Gerald Horne. Negro Comrades of the Crown: African Americans and the British Empire Fight the U.S. before Emancipation. New York: New York University Press, 2012. v + 361 pp. $39.00 (cloth), ISBN 978-0-8147-7349-9.
Reviewed by Jim Gigantino (University of Arkansas)
Published on H-War (May, 2012)
Commissioned by Margaret Sankey (Air War College)
Gerald Horne argues that Great Britain consistently attempted to threaten U.S. national security between the end of the American Revolution and beginning of the Civil War by attempting to sow discontent in America’s slave population. Horne’s work joins the recent trend in early American historiography to place the United States within a global context. The author uses this new approach to portray the “often tortured diplomatic relationship” between the United States and Great Britain in the context of a relationship dominated by slavery and abolition instead of more traditional diplomatic concerns (p. 5). With this effort, Horne effectively rewrites the history of U.S.-British diplomatic relations in the period and introduces a fresh new argument both as to why Great Britain moved toward abolition in the 1830s and how it attempted to compete globally with the United States--by using America’s own slaves to threaten the young nation’s very existence.
In his first argument, Horne depicts the rising abolition movement in Great Britain as one that had significant public support. However, he portrays the war against the slave trade in the early nineteenth century and the movement against slavery itself that culminated in the 1833 Abolition Act as having strong diplomatic imperatives aligned with it which sped its adoption. Horne contends that abolition in Great Britain became a diplomatic issue as the empire consistently relied on black troops to protect its overseas possessions. The use of these troops tipped the racial dynamic within the empire and convinced government officials that maintaining an artificial racial hierarchy would handicap larger national goals. Abolition released the British from that restriction (one with which the United States still dealt) as it would no longer have to spend significant amounts of time, money, and attention defending against slave rebellion. All of those resources could then be devoted toward battling the United States on multiple diplomatic, political, and economic fronts. At the same time, the British began to make foreign policy decisions based not only on race but also on the potential to weaken the United States. Slave patrols along the African coast and support for abolition in the United States from Britain would further weaken the U.S. economy and therefore the country’s ability to project power internationally.
However, the major focus of Horne’s book rests in the link between fears of southern masters over slave revolt and familiar diplomatic scuffles between the United States and Great Britain. Horne places much of the relationship between the two powers within the context of slavery by communicating that the British hoped to weaken the United States by enticing slaves to revolt or run away to British territory. In addition, the British hoped to flex their imperial muscles by encircling the United States by its own territory (Canada, Bahamas, and Bermuda) or through its control of puppet states. Horne deeply explores the support the British provided Haiti after its independence (which Americans interpreted as an abolitionist infused mission) and the British interest in the annexation of Texas. Horne places the older argument that southerners feared British control over the Republic of Texas within the context of other U.S.-British border and trade disputes to argue that throughout the 1830s and 1840s, Americans frequently defined their relationship to the British Empire with slavery in the background and feared the spread of abolitionism and British domination of the hemisphere. The 1841 USS Creole incident and southern concerns over the presence of free black British seamen in its ports frame Horne’s discussion of how, as the nation moved closer to Civil War, fear of British abolitionism entering the United States or enticing southern slaves to flee to the Bahamas, Haiti, or Canada dominated diplomatic conversations.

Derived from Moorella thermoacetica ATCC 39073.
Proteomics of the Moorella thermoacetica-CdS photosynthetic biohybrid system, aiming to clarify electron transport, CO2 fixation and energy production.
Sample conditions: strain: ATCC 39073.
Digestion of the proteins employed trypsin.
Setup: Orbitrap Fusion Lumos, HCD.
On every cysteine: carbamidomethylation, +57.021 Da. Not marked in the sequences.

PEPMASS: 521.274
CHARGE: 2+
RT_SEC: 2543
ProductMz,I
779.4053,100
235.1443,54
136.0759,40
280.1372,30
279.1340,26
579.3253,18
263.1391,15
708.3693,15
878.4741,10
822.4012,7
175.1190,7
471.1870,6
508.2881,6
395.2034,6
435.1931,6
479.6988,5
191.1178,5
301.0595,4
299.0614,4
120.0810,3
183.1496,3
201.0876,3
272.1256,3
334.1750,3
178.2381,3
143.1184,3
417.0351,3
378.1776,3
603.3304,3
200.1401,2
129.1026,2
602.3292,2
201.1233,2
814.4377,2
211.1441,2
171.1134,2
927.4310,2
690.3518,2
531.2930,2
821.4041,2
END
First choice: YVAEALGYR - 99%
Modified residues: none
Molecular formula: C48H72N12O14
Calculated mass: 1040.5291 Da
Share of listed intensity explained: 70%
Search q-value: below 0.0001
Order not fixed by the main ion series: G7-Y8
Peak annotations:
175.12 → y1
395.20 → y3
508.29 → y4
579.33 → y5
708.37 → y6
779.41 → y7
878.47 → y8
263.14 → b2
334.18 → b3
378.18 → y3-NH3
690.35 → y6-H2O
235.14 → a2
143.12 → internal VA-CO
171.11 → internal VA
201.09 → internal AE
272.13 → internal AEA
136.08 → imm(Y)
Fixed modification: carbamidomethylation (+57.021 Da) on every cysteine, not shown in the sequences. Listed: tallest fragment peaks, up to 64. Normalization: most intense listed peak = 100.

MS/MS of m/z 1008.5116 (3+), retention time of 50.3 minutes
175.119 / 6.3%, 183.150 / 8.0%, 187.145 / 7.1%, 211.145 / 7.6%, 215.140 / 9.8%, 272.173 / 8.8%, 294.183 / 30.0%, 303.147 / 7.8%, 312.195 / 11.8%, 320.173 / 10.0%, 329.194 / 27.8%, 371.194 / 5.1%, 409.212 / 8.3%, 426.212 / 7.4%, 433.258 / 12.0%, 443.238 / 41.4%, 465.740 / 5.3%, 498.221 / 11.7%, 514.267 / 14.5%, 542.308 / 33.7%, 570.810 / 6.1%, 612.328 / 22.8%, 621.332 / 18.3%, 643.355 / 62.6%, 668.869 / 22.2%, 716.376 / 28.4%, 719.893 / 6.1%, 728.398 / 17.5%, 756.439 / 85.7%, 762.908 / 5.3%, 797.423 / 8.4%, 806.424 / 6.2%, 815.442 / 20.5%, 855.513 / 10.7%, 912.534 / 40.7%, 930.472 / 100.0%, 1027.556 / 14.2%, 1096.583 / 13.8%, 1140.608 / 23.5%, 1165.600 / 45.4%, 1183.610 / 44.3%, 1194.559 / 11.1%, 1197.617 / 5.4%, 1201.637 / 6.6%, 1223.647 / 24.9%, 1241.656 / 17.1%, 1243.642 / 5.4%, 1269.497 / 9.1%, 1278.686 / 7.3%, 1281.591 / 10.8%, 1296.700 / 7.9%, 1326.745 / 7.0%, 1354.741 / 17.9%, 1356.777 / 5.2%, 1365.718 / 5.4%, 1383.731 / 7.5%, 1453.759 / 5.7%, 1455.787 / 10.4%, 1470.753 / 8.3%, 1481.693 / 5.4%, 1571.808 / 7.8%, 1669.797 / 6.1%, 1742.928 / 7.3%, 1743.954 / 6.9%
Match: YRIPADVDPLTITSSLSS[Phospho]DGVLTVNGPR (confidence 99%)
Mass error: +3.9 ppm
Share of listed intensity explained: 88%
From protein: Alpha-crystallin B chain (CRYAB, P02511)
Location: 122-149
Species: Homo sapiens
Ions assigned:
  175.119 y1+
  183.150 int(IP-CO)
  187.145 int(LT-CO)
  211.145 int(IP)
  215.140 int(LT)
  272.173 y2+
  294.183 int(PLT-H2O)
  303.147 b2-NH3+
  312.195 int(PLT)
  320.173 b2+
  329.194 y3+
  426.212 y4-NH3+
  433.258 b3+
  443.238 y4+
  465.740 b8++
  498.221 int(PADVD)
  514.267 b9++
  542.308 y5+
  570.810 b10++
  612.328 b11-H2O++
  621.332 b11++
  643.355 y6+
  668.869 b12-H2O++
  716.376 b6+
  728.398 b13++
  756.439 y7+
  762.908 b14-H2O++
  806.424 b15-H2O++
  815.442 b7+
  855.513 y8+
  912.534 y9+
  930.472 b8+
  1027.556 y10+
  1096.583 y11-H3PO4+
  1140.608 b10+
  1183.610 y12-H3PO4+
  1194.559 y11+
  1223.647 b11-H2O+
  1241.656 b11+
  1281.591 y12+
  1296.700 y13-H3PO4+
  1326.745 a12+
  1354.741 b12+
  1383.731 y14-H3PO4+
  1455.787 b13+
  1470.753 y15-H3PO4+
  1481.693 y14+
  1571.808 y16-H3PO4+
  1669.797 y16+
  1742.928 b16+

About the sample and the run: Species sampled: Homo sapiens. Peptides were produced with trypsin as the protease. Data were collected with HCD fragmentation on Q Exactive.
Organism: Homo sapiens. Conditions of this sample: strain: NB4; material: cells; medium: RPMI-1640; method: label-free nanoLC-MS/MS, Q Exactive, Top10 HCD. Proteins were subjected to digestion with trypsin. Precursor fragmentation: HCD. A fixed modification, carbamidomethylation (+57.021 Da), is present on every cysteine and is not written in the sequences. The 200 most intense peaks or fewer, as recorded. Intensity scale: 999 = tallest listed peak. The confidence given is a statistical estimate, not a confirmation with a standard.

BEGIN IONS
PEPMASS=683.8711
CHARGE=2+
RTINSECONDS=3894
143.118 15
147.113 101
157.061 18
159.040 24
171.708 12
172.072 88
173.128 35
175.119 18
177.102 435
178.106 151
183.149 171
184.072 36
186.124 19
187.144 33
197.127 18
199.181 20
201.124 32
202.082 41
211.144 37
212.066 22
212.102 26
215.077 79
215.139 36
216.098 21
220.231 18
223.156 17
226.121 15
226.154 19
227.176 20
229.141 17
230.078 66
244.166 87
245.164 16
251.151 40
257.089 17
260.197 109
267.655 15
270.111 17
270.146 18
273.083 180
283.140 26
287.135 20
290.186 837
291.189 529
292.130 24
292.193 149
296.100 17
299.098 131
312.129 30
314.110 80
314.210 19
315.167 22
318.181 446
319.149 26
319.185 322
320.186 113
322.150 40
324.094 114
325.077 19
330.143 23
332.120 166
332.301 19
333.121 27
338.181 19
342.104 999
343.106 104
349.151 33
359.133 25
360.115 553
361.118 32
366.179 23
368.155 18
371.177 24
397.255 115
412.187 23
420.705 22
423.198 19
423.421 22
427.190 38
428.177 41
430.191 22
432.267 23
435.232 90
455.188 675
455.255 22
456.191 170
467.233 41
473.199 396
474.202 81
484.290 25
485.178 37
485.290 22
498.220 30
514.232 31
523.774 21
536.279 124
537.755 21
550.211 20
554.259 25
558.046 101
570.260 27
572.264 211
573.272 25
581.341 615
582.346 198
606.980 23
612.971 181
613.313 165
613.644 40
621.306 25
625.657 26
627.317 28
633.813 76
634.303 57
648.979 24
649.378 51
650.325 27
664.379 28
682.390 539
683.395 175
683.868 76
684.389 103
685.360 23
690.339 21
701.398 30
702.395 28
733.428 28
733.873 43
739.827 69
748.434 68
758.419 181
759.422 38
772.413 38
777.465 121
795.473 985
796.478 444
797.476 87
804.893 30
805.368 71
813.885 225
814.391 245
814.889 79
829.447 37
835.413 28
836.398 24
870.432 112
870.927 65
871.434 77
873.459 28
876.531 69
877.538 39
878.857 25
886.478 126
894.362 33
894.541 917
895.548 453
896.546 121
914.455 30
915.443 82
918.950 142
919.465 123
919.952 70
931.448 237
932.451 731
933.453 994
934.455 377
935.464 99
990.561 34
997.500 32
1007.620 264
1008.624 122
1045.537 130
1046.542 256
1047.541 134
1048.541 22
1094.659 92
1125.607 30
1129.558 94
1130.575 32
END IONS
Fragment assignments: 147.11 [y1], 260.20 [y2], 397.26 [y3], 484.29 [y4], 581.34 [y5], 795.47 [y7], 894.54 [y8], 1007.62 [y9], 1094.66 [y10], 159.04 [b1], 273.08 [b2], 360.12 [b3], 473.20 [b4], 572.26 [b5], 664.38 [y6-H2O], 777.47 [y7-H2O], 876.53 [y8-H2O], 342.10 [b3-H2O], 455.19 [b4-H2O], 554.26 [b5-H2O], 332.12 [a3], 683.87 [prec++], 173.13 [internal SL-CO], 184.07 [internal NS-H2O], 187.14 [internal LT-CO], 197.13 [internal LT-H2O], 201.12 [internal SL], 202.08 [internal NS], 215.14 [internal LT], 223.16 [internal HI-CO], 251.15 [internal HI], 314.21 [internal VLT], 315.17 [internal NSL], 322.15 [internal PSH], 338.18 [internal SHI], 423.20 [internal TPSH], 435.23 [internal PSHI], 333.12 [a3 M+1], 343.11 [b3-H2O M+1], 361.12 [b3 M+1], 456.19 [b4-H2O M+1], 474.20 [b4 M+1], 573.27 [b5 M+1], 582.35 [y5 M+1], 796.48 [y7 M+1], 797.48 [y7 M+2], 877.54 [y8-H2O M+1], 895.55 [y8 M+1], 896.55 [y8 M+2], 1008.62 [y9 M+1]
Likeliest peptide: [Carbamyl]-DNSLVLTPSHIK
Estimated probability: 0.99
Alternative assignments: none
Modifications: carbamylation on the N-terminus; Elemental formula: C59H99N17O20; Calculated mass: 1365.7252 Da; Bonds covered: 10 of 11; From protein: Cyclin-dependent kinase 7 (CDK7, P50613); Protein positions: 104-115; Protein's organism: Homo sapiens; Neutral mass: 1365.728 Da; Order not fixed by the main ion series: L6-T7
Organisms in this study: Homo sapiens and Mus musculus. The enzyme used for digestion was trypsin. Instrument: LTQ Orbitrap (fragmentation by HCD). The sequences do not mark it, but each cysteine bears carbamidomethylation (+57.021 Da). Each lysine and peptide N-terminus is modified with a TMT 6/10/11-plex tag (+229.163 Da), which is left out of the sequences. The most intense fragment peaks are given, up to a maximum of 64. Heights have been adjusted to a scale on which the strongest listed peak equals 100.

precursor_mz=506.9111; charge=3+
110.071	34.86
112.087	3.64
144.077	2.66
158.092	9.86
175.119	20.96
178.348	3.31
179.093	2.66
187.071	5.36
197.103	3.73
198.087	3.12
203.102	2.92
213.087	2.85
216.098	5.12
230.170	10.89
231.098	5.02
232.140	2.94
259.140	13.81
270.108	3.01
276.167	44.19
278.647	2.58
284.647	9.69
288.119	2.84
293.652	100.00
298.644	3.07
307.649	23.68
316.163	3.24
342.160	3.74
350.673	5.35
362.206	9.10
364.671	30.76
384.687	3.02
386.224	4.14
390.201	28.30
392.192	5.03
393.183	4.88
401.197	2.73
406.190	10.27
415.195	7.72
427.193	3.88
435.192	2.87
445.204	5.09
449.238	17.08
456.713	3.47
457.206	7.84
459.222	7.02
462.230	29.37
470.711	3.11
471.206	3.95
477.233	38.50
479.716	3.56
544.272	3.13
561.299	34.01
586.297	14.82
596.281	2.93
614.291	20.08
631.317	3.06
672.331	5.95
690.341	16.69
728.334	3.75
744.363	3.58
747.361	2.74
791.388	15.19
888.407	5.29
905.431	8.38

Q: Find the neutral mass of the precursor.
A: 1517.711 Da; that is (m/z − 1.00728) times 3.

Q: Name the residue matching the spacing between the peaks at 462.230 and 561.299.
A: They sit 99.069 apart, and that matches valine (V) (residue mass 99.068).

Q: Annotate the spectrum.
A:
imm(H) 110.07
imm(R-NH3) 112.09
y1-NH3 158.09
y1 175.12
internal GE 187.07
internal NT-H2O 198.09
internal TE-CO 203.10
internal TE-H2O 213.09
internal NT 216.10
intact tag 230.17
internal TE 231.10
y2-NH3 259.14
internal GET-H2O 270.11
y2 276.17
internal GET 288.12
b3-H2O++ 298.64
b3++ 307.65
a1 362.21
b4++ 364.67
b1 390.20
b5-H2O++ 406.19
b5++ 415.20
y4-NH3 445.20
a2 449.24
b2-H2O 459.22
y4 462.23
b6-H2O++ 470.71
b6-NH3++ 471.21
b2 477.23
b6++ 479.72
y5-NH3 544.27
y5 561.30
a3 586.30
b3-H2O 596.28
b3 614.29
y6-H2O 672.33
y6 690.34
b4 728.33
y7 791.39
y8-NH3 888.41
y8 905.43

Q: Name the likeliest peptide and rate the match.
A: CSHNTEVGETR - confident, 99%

Horne’s work provides readers with a new framework to imagine diplomatic relationships between world powers in the nineteenth century, something especially important as historians begin to blend racial, cultural, and social history with diplomatic history in an effort to globalize American history. Although the author could have provided some additional framing with regard to other diplomatic relationships the United States had over slavery (France, Spain, and Mexico seem to be natural fits here), Horne’s meticulously researched monograph will provoke thought and discussion on the relationship between the peculiar institution and diplomacy in this important and growing field of study.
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Jim Gigantino. Review of Horne, Gerald, Negro Comrades of the Crown: African Americans and the British Empire Fight the U.S. before Emancipation.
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